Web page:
Why the Girl Scouts Are Learning to Pick Locks and Hack Computers

Forget cookies. America's Girl Scouts are learning to pick locks and hack computers as an inside track toward careers in science and tech

Joe Pappalardo

Laura Genung works the sliver of metal inside a padlock, probing the pins inside. “I’m so close I can feel it,” the 17-year-old Girl Scout says, exasperated.

This catches the attention of her lockpicking instructor, Kellie Robinson. Robinson has come to this Cyber Camp at Collin College, a community college just outside of Dallas, to steer young girls toward the booming information security profession. She’s been running a lockpicking program at monthly Dallas Hackers Association meetings for two years and does presentations at information security conferences. But teaching Girl Scouts to pick locks, hack computers, break zip-ties, and escape handcuffs is something new.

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“If you let off the tensioner, those pins will drop,” Robinson tells Genung. “Just take a deep breath, chill for a minute. Tell yourself it’s just a lock.” A few minutes later, her pupil cries out in triumph as the lock pops open in her hand.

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Hacking for Good

This weeklong Girl Scout Cyber Camp is the first in the region and among the first in the nation. Soon the badges will follow. The Girl Scouts, along with Palo Alto Networks, will be unveiling its official for Daisy, Brownie and Junior (grades K through 5) Girl Scouts this summer. Badges for Cadettes, Seniors, and Ambassadors (grades 6 to 12) will roll out in 2019.

These camps are at the forefront of the movement to build a conduit for Girl Scouts and and careers in science, engineering, science and math (STEM.) “I'm hoping I'm showing young women like the Girl Scouts that they can become leaders in this field," Robinson says. “And that it goes so far beyond just sitting at a computer.”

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Kory Peal

The connection between lockpicking and hacking is stronger than you might think. Both skills can be used for productive or for nefarious reasons. And like a hacker, a good picker doesn’t break the lock with brute force but with subtlety and finesse.

Of course, the Cyber Campers are told not to pick locks that are not theirs without permission, and taught that the hacking skills they learn are to be used for good, to protect people against malicious “black hat” types. But this is about more than ethics. It’s about opening their eyes to future careers.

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"You can’t hack before you know how things are put together.”

“There is a growing crisis in confidence among young girls, particularly when it comes to STEM education and the pursuit of STEM careers,” says Amanda Duquette, the chief marketing officer of the Girl Scouts of Texas. “As the largest girls leadership development program in the country, Girl Scouts is poised to fill this gap.”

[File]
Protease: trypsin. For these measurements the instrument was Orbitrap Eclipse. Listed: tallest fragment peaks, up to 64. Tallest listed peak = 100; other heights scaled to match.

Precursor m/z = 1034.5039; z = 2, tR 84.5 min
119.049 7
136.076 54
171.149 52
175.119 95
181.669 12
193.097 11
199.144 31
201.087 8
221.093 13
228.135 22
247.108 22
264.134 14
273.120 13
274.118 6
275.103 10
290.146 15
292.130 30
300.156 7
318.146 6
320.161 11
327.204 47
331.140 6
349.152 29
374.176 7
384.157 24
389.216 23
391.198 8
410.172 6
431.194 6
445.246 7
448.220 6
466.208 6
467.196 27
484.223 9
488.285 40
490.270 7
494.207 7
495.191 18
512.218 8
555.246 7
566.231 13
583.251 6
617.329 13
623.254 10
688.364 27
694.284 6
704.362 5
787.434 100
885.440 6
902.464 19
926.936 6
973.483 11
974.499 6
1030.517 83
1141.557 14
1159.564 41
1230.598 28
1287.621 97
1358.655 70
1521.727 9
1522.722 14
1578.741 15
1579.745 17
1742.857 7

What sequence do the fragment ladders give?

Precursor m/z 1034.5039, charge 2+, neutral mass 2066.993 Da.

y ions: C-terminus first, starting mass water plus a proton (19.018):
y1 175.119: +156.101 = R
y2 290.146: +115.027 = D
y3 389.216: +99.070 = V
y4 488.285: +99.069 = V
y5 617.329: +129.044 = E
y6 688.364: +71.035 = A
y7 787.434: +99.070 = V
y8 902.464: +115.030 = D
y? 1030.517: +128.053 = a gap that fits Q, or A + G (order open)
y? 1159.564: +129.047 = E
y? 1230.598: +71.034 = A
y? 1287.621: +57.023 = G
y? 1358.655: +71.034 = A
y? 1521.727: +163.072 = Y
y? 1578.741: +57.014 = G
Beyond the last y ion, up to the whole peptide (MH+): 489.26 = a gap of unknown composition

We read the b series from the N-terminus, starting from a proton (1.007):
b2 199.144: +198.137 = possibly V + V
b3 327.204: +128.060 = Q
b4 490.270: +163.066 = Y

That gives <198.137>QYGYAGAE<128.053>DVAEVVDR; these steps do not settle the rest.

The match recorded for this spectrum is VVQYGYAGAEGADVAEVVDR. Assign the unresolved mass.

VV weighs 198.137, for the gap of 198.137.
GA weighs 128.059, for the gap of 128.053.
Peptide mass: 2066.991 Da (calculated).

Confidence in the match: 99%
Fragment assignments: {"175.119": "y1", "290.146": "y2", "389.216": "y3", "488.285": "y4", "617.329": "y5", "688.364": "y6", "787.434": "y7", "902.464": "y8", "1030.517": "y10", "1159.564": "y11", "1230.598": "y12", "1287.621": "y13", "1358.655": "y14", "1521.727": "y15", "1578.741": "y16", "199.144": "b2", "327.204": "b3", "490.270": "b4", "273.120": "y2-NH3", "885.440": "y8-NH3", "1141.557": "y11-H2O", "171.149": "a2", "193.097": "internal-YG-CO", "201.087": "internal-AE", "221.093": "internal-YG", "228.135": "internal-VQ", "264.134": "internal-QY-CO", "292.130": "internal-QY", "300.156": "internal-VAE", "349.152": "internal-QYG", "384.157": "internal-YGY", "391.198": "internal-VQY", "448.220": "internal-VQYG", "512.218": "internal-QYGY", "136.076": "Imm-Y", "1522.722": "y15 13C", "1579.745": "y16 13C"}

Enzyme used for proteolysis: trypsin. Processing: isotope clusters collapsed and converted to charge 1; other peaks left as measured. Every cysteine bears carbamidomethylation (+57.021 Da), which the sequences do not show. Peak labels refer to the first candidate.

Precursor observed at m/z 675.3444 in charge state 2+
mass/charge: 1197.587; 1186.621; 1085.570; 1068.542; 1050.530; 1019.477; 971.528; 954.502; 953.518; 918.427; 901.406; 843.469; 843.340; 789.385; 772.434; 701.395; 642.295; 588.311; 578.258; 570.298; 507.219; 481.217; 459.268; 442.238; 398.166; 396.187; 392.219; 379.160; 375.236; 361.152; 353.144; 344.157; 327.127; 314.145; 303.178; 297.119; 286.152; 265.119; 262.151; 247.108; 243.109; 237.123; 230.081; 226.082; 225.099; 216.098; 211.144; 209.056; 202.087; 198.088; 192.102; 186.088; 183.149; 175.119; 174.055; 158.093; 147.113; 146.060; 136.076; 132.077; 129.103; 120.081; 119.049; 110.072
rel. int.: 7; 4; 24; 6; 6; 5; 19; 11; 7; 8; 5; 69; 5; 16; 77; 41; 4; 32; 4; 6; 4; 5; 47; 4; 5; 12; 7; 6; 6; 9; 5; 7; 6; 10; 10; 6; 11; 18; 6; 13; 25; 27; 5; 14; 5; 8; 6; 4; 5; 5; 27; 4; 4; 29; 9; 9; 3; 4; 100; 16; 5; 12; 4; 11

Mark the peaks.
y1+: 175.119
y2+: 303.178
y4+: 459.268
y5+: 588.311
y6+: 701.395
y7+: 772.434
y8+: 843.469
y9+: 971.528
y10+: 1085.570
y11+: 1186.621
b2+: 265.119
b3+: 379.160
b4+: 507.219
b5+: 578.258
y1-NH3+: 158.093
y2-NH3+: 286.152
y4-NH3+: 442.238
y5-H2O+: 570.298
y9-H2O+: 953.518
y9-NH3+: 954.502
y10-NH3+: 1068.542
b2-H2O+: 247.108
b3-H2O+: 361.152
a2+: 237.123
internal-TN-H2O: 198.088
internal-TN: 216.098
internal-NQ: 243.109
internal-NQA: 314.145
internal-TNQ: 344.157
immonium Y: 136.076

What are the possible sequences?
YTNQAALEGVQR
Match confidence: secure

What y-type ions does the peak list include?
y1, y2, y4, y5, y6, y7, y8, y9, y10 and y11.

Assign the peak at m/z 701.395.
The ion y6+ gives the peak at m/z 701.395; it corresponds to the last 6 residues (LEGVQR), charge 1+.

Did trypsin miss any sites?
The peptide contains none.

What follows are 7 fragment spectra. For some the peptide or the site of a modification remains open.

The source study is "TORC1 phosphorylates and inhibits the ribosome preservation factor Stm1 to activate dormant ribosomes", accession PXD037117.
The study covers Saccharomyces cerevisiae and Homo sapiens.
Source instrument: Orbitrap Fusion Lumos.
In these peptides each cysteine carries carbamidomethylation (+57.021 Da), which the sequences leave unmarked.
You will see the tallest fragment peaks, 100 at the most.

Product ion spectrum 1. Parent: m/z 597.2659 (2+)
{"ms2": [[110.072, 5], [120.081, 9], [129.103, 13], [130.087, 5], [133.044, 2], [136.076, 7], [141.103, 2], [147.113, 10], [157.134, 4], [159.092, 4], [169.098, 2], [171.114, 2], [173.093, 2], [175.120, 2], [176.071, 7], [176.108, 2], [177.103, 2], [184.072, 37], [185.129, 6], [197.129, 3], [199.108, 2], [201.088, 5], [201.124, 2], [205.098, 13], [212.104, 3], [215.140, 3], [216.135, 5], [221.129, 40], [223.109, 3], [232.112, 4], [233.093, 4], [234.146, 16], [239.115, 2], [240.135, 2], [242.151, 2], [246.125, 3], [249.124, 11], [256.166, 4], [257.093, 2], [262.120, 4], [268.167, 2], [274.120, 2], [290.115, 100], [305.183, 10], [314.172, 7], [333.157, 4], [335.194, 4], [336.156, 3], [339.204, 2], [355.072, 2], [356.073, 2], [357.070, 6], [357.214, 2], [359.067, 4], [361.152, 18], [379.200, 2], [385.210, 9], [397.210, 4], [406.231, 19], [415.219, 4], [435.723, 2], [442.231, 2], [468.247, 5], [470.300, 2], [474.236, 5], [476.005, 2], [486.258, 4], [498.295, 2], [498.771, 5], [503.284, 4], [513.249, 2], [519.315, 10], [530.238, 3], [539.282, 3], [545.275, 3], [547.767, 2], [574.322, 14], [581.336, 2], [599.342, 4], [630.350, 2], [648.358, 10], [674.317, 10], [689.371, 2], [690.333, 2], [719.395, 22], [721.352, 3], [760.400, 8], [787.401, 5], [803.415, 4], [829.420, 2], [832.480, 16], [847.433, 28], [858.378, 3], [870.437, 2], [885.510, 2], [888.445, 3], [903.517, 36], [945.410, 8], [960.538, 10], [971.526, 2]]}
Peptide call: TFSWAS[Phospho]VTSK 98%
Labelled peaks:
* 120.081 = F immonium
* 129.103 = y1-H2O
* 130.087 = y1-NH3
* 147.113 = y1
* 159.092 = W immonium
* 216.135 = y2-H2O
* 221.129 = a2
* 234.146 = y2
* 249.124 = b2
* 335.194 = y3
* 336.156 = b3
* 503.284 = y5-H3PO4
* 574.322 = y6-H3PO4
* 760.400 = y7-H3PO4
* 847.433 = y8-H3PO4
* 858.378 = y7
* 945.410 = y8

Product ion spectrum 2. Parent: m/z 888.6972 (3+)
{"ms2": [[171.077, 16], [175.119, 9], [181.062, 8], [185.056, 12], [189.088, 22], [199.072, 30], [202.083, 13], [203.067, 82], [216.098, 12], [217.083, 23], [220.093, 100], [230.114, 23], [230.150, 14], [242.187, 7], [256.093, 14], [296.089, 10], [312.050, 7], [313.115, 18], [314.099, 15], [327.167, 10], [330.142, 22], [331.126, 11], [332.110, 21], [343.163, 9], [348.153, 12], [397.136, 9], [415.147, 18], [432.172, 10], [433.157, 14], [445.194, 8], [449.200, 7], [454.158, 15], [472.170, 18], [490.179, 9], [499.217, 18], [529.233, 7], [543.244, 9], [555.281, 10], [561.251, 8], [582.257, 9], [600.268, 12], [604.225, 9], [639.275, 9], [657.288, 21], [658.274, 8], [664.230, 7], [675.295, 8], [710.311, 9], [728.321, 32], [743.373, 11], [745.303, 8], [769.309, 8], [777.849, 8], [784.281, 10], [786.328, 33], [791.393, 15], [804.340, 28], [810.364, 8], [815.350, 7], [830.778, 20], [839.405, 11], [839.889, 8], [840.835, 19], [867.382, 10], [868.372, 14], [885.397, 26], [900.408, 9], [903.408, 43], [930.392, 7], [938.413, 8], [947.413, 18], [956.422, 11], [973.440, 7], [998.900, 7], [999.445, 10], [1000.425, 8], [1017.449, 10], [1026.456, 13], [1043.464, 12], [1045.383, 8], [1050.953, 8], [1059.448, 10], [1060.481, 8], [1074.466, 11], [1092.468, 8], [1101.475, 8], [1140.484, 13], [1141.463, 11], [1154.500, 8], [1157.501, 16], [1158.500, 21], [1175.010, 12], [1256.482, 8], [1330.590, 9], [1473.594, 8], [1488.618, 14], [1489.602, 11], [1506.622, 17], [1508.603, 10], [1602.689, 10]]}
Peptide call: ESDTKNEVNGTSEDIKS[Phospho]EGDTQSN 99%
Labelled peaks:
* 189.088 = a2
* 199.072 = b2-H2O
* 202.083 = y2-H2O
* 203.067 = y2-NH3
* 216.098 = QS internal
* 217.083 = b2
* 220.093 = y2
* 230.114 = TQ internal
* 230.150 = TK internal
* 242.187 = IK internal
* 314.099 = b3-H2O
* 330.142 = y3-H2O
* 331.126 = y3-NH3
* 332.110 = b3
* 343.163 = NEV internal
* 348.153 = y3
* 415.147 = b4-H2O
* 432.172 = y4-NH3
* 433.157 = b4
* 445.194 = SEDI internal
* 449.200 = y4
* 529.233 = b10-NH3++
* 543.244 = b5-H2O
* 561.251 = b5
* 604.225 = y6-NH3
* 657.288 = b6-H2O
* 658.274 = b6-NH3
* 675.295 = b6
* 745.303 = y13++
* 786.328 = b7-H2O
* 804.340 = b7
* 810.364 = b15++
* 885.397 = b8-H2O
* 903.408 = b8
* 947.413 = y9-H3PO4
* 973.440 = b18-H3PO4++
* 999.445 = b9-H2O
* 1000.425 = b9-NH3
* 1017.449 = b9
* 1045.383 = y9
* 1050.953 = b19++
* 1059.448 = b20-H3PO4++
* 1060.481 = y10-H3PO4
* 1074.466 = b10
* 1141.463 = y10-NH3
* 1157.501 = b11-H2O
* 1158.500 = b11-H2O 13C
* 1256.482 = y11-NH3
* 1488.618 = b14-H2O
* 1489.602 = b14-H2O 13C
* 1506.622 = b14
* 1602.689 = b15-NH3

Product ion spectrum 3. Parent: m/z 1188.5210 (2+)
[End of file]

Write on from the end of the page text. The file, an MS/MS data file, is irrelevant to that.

Guardians in Sashes

Joe Pappalardo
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William Whitney is a Collin College professor and the designer of the Cyber Camp curriculum who does contract work for cities trying to protect their utilities from hackers and cyber saboteurs. “I’m in the midst of a penetration test on a powerplant,” he says as the Girl Scouts work their locks. “In fact, I have to go there after this.”

“Just take a deep breath, chill for a minute. Tell yourself it’s just a lock.”

Whitney’s Cyber Camp curriculum starts with hardware, although not the kind with padlocks and rake picks. He walks his students through electrical theory and instructs them on physically cabling computers before they move on to anything else. “They say, ‘I thought we came here to hack,’” he says. “But you can’t hack before you know how things are put together.”

The hacking happens within a small network that is set up in a single room. The scouts use Kali Linux penetration testing software to learn hacking skills. The girls have laptops and duck in and out of a central server, learning some common exploits and how to guard against them.

Joe Pappalardo

“The hacking part is hard if you do what you’re supposed to do,” Whitney says. “Take that back home and teach your parents.”

One part of his lesson plan is to show the campers how much information is available if left unprotected on public servers. The demonstration is dramatic: He uses entirely legal methods to see photos, music selections, and other information from actual strangers. “If I can access this, so can everybody else,” Whitney says.

For Mikaela Lawrence, 13, this is an early step toward her future. Asked what she wants to do when she grows up, she says “robotics engineer” without hesitation. She knows the coding and hands-on work with computers at Cyber Camp will help attain this dream, but she picked up other practical lessons during the week.

Not only did she learn how to pick locks, she got an eye-opener when she watched a stranger open someone unprotected photos. “I need to be safer,” she says. “And I definitely need more complex passwords.”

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